One of our favourite places in London is in St Martin’s Place, just around the corner from Trafalgar Square and opposite the famous church. It is the National Portrait Gallery. The first portrait gallery in the world, it was established in 1856 and finally settled in its current location in 1896. It is an endlessly intriguing place that rewards even a short visit. The portraits are wonderful, depicting important and famous people; they are selected on the basis of the significance of the sitter, not that of the artist. Nevertheless there are many significant artists represented.
But you don’t need to go to London this year; you can go to Bendigo instead to see some of the London NPG’s most important portraits. The exhibition – Tudors to Windsors: British Royal Portraits – is now on show until 14 July. More than 150 works from the NPG trace the history of the British monarchy and major events from the sixteenth century to the present. The collection, stylishly hung in Bendigo, includes many of the most accomplished portraits produced in the last 500 years from Holbein, van Dyck, Kneller, Reynolds, Beaton, Snowdon, Warhol to the contemporary photographer Annie Leibovitz. Adding a valuable dimension, Bendigo Art Gallery has secured key loans of historic fashion and personal effects which are displayed alongside the magnificent and imposing portraits. The enterprising Bendigo Art Gallery is to be congratulated on securing this fascinating, beautiful exhibition.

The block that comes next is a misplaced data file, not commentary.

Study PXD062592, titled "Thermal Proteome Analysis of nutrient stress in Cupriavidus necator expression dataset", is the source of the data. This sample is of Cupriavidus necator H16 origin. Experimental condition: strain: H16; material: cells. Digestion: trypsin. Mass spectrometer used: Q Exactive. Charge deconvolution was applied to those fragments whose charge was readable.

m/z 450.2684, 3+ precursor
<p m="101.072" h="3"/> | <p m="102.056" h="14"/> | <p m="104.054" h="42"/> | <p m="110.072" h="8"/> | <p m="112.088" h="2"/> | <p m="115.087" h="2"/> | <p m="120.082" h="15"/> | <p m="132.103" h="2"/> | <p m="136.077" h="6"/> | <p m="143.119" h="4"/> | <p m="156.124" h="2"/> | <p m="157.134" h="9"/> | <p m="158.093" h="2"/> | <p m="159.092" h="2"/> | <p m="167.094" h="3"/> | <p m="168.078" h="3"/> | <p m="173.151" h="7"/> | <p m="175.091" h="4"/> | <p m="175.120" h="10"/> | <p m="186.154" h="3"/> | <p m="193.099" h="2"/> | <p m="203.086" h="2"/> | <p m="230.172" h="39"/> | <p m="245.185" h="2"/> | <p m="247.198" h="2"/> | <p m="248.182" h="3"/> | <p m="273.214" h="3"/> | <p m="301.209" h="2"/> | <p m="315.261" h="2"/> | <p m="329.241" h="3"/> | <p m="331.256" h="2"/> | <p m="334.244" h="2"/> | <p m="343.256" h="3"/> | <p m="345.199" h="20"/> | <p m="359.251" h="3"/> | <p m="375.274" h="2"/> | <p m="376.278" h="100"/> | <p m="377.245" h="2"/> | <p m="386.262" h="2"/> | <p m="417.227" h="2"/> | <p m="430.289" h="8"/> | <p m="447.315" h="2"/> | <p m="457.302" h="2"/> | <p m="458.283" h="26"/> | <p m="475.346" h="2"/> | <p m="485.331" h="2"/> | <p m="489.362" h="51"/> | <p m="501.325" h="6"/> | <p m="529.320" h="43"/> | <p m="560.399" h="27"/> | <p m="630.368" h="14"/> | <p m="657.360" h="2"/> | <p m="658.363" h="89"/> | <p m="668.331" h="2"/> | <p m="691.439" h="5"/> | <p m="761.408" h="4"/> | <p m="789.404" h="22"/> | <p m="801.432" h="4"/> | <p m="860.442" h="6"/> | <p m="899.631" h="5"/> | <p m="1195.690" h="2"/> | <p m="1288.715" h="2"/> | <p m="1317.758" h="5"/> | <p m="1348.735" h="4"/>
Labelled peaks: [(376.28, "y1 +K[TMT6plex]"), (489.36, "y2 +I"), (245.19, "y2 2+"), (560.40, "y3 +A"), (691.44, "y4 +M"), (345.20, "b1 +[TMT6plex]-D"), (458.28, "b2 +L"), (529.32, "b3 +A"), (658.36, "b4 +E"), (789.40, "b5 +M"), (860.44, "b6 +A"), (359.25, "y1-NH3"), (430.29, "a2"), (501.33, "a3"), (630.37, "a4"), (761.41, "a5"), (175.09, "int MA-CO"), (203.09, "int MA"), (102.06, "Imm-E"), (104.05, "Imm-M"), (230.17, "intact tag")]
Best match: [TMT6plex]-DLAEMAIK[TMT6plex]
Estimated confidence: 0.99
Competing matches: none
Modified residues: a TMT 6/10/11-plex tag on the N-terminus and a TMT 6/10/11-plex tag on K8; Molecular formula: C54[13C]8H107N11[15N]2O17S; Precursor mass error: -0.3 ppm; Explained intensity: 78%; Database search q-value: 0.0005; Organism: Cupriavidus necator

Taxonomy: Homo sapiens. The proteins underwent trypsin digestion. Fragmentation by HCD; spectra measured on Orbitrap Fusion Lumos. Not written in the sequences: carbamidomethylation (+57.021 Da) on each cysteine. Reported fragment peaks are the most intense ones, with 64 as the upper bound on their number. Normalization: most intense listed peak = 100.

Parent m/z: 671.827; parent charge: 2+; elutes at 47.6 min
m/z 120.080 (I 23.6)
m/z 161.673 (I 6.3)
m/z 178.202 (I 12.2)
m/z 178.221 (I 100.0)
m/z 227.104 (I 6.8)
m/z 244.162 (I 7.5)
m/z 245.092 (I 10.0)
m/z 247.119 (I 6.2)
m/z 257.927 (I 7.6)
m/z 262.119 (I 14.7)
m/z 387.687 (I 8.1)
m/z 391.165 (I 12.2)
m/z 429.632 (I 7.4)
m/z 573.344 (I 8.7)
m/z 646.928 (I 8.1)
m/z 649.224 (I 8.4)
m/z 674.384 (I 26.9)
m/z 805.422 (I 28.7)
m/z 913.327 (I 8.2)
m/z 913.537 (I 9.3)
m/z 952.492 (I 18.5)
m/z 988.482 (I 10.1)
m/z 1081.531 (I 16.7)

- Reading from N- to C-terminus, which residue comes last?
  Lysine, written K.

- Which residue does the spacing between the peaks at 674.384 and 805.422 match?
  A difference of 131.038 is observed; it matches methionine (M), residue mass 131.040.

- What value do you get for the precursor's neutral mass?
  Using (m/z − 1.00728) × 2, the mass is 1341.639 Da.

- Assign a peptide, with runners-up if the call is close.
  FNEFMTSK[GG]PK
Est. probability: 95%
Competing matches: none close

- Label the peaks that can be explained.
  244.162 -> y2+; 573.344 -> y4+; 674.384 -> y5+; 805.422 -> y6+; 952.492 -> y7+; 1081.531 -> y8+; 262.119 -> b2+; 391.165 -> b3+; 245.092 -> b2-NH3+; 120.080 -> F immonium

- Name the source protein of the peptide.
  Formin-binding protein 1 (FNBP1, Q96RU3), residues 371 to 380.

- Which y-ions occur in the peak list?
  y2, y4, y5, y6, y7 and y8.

Subscribe to The Spectator Australia today for a quality of argument not found in any other publication. Subscribe – Try a month free